Sunday, January 31, 2010

Now Blooming, Rosemary Even in Winter!

Nature is truly a wonder. Here it is, the middle of winter in central Texas, and there are plants blooming. This month, rosemary is demonstrating it's durability in the cold air. This winter has given our area several blasts of freezing air to remind us winter is still possible. Even though Austin and surrounding areas have sustained temperatures in the 20's and even into the high teens, there are plants that can look good and provide interest year 'round.

Rosmarinus officinalis not only is a dependable plant in the heat here, but sturdy to most of our winters. Its first and foremost use in our landscapes is as a heat tolerant, low water use, evergreen, deer resistant, small shrub. As can be seen in these photos, it provides good green in the winter in addition to the blooms. Rosemary is commonly found in two varieties, upright or Tuscan, and prostrate or creeping. This plant can be left to grow on its own, or shaped. Rosemary does not mind being sheared into somewhat of a hedge, or trimmed for shape and size.

Since our winters consist of see-sawing temperatures, ups and downs, many pollinators live all year in central Texas. These include bees, some butterflies, occasional hummingbirds, an numerous other birds. Since the temperatures are often over 65 degrees, the bees manage to stay active here all the time. With rosemary blooming in winter, this provides a great nectar source for the insects.

Rosemary, of course, provides a delicious benefit for humans. The leaves are one of the basic herbs every kitchen should have in stock. Having a bush or rosemary to pick from for dinner preparations is a nice convenience. Fresh rosemary leaves can be used to flavor soups, stews, salads, salad dressing, and breads.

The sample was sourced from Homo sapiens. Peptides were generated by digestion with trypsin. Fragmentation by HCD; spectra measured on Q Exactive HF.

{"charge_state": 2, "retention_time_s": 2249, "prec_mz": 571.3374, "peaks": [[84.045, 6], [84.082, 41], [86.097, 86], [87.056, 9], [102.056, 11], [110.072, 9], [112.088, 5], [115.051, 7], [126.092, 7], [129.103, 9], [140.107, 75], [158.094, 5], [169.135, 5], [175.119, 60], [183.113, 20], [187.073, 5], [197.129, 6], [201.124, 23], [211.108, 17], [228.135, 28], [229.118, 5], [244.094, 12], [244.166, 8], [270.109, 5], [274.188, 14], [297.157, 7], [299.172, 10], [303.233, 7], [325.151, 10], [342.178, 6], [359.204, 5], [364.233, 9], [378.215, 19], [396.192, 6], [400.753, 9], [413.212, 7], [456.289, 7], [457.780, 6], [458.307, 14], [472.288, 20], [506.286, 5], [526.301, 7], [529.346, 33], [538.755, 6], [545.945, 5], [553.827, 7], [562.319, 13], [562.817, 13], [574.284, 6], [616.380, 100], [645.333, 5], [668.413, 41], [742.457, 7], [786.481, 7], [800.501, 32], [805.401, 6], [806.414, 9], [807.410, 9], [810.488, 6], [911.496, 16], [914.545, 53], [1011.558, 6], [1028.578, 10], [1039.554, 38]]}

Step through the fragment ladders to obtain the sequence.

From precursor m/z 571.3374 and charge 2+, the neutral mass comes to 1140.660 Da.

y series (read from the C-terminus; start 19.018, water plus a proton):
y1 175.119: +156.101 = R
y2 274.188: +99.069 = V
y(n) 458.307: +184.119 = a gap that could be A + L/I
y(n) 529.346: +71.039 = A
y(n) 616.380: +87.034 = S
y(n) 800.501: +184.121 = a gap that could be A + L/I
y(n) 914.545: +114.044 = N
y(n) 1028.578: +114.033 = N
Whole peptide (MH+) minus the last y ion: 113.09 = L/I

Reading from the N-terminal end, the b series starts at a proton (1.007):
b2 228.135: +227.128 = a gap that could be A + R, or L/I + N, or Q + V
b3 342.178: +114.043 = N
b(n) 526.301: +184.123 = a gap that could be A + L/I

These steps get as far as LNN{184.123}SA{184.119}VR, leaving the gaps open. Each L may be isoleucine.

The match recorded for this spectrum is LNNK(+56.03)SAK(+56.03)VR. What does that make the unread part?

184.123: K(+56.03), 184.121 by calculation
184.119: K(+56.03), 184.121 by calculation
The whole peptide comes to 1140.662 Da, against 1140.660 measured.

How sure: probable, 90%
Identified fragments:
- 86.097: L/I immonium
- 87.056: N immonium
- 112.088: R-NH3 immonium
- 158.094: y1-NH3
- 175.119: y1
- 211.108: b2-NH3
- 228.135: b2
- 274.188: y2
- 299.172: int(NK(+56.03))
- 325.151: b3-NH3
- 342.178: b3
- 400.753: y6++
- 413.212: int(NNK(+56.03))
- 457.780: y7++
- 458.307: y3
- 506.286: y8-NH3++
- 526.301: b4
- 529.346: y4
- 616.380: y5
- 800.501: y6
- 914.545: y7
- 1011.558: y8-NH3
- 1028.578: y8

If you would like to incorporate rosemary into your landscape, it is very easy. Rosemary needs to be in a sunny location, 6 or more hours of sun, and afternoon sun is ok. Its roots prefer good drainage, but decent soil so be sure to add some compost to the location when you plant. Plant one as soon as you can, before it gets hot. Once the weather heats up, it can be hard to keep this (or any plant) watered enough. The leaves will turn pale green when it needing water. In extreme heat, entire branches with turn brown and die off. If this happens, trim the entire branch off, it will not grow new leaves. If you need to trim the plant for size, trim branches at joints. If you want to shape it or shear it, trim in cool seasons. After spring rains and after fall rains are best. If the leaves start to look yellowish, this is usually sign of needing fertilizer, something acidic - acidified liquid seaweed is perfect.

There are two photos here of rosemary in situ. One features prostrate rosemary growing along a street curb. This shows its heat tolerance level! Prostrate rosemary is perfect for planting on retaining walls, terraces, and large pots. It spills over and seems to just love the heat and air circulation. The other photo shows upright rosemary growing in a xeric herb garden in the Lake Travis area. In the foreground is artemesia and near the rosemary the grass looking plant is lemongrass. This is a summer photo as lemongrass is not cold hardy below 30. Rosemary can be used as a "fence" to deter deer from other plants you do not want deer to eat. It is highly aromatic and that is something deer do not like.